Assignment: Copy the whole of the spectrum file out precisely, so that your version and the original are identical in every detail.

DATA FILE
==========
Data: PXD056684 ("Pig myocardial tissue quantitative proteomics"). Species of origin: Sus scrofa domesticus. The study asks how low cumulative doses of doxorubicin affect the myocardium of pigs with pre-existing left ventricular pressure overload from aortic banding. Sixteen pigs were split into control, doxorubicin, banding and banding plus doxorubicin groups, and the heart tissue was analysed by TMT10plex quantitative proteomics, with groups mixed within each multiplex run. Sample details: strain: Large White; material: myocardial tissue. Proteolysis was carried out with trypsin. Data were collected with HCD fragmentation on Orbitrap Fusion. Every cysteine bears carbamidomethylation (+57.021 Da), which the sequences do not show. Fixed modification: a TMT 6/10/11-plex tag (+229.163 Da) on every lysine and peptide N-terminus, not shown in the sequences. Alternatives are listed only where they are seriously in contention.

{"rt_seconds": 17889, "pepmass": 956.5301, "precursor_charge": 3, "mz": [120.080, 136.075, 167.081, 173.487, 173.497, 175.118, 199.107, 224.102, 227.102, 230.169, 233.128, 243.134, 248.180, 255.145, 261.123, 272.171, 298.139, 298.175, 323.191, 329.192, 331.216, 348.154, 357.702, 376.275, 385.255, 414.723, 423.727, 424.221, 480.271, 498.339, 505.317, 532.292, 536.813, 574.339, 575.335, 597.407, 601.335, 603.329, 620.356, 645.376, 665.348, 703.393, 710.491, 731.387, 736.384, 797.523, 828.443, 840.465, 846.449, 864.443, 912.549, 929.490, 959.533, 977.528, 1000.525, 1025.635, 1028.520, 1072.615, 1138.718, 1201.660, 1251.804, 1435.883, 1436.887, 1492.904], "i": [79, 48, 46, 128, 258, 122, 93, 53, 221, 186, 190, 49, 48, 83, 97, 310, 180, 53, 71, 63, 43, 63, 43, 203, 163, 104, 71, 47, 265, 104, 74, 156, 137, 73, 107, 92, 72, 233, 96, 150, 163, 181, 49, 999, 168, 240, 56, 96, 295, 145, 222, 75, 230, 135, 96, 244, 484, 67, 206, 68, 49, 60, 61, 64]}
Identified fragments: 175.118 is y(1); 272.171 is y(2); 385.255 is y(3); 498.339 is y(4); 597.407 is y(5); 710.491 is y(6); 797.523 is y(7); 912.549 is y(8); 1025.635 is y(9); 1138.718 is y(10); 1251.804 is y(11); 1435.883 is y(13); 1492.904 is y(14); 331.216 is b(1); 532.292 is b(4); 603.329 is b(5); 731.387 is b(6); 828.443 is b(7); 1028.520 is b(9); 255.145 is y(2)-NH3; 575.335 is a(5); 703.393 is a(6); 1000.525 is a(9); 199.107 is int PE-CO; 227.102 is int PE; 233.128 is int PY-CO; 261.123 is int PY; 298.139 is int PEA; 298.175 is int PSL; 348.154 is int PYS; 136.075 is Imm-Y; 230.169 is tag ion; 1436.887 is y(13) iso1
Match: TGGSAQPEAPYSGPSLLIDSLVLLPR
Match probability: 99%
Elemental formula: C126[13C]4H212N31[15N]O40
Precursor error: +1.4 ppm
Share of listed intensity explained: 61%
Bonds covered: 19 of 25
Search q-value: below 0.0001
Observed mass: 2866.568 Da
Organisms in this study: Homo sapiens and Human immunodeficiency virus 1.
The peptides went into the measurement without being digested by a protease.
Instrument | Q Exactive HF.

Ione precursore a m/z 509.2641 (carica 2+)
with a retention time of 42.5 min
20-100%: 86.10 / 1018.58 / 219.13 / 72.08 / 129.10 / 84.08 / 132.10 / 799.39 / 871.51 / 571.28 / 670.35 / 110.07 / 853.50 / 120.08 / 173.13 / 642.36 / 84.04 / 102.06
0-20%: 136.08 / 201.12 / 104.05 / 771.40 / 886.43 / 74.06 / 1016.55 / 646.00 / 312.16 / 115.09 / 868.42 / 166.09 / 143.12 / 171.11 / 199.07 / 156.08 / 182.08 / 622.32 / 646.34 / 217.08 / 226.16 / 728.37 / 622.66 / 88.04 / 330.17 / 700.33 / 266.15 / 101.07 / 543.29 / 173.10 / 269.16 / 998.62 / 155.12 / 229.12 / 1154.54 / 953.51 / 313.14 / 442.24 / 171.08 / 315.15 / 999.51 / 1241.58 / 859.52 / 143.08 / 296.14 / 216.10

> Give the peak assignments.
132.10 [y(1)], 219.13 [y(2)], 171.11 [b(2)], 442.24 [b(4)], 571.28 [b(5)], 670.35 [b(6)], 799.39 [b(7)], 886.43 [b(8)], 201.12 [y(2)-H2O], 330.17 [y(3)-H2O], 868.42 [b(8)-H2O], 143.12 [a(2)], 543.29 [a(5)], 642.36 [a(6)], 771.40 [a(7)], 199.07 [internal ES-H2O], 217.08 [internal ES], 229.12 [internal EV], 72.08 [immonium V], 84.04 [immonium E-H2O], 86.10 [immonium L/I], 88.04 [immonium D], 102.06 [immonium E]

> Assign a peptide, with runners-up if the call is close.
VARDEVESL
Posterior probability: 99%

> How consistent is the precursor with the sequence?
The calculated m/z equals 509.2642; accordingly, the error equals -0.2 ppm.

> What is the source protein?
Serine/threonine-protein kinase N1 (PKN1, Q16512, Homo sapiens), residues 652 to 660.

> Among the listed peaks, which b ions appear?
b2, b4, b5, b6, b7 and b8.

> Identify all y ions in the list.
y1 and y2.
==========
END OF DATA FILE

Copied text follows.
Data: PXD056684 ("Pig myocardial tissue quantitative proteomics"). Species of origin: Sus scrofa domesticus. The study asks how low cumulative doses of doxorubicin affect the myocardium of pigs with pre-existing left ventricular pressure overload from aortic banding. Sixteen pigs were split into control, doxorubicin, banding and banding plus doxorubicin groups, and the heart tissue was analysed by TMT10plex quantitative proteomics, with groups mixed within each multiplex run. Sample details: strain: Large White; material: myocardial tissue. Proteolysis was carried out with trypsin. Data were collected with HCD fragmentation on Orbitrap Fusion. Every cysteine bears carbamidomethylation (+57.021 Da), which the sequences do not show. Fixed modification: a TMT 6/10/11-plex tag (+229.163 Da) on every lysine and peptide N-terminus, not shown in the sequences. Alternatives are listed only where they are seriously in contention.

{"rt_seconds": 17889, "pepmass": 956.5301, "precursor_charge": 3, "mz": [120.080, 136.075, 167.081, 173.487, 173.497, 175.118, 199.107, 224.102, 227.102, 230.169, 233.128, 243.134, 248.180, 255.145, 261.123, 272.171, 298.139, 298.175, 323.191, 329.192, 331.216, 348.154, 357.702, 376.275, 385.255, 414.723, 423.727, 424.221, 480.271, 498.339, 505.317, 532.292, 536.813, 574.339, 575.335, 597.407, 601.335, 603.329, 620.356, 645.376, 665.348, 703.393, 710.491, 731.387, 736.384, 797.523, 828.443, 840.465, 846.449, 864.443, 912.549, 929.490, 959.533, 977.528, 1000.525, 1025.635, 1028.520, 1072.615, 1138.718, 1201.660, 1251.804, 1435.883, 1436.887, 1492.904], "i": [79, 48, 46, 128, 258, 122, 93, 53, 221, 186, 190, 49, 48, 83, 97, 310, 180, 53, 71, 63, 43, 63, 43, 203, 163, 104, 71, 47, 265, 104, 74, 156, 137, 73, 107, 92, 72, 233, 96, 150, 163, 181, 49, 999, 168, 240, 56, 96, 295, 145, 222, 75, 230, 135, 96, 244, 484, 67, 206, 68, 49, 60, 61, 64]}
Identified fragments: 175.118 is y(1); 272.171 is y(2); 385.255 is y(3); 498.339 is y(4); 597.407 is y(5); 710.491 is y(6); 797.523 is y(7); 912.549 is y(8); 1025.635 is y(9); 1138.718 is y(10); 1251.804 is y(11); 1435.883 is y(13); 1492.904 is y(14); 331.216 is b(1); 532.292 is b(4); 603.329 is b(5); 731.387 is b(6); 828.443 is b(7); 1028.520 is b(9); 255.145 is y(2)-NH3; 575.335 is a(5); 703.393 is a(6); 1000.525 is a(9); 199.107 is int PE-CO; 227.102 is int PE; 233.128 is int PY-CO; 261.123 is int PY; 298.139 is int PEA; 298.175 is int PSL; 348.154 is int PYS; 136.075 is Imm-Y; 230.169 is tag ion; 1436.887 is y(13) iso1
Match: TGGSAQPEAPYSGPSLLIDSLVLLPR
Match probability: 99%
Elemental formula: C126[13C]4H212N31[15N]O40
Precursor error: +1.4 ppm
Share of listed intensity explained: 61%
Bonds covered: 19 of 25
Search q-value: below 0.0001
Observed mass: 2866.568 Da
Organisms in this study: Homo sapiens and Human immunodeficiency virus 1.
The peptides went into the measurement without being digested by a protease.
Instrument | Q Exactive HF.

Ione precursore a m/z 509.2641 (carica 2+)
with a retention time of 42.5 min
20-100%: 86.10 / 1018.58 / 219.13 / 72.08 / 129.10 / 84.08 / 132.10 / 799.39 / 871.51 / 571.28 / 670.35 / 110.07 / 853.50 / 120.08 / 173.13 / 642.36 / 84.04 / 102.06
0-20%: 136.08 / 201.12 / 104.05 / 771.40 / 886.43 / 74.06 / 1016.55 / 646.00 / 312.16 / 115.09 / 868.42 / 166.09 / 143.12 / 171.11 / 199.07 / 156.08 / 182.08 / 622.32 / 646.34 / 217.08 / 226.16 / 728.37 / 622.66 / 88.04 / 330.17 / 700.33 / 266.15 / 101.07 / 543.29 / 173.10 / 269.16 / 998.62 / 155.12 / 229.12 / 1154.54 / 953.51 / 313.14 / 442.24 / 171.08 / 315.15 / 999.51 / 1241.58 / 859.52 / 143.08 / 296.14 / 216.10

> Give the peak assignments.
132.10 [y(1)], 219.13 [y(2)], 171.11 [b(2)], 442.24 [b(4)], 571.28 [b(5)], 670.35 [b(6)], 799.39 [b(7)], 886.43 [b(8)], 201.12 [y(2)-H2O], 330.17 [y(3)-H2O], 868.42 [b(8)-H2O], 143.12 [a(2)], 543.29 [a(5)], 642.36 [a(6)], 771.40 [a(7)], 199.07 [internal ES-H2O], 217.08 [internal ES], 229.12 [internal EV], 72.08 [immonium V], 84.04 [immonium E-H2O], 86.10 [immonium L/I], 88.04 [immonium D], 102.06 [immonium E]

> Assign a peptide, with runners-up if the call is close.
VARDEVESL
Posterior probability: 99%

> How consistent is the precursor with the sequence?
The calculated m/z equals 509.2642; accordingly, the error equals -0.2 ppm.

> What is the source protein?
Serine/threonine-protein kinase N1 (PKN1, Q16512, Homo sapiens), residues 652 to 660.

> Among the listed peaks, which b ions appear?
b2, b4, b5, b6, b7 and b8.

> Identify all y ions in the list.
y1 and y2.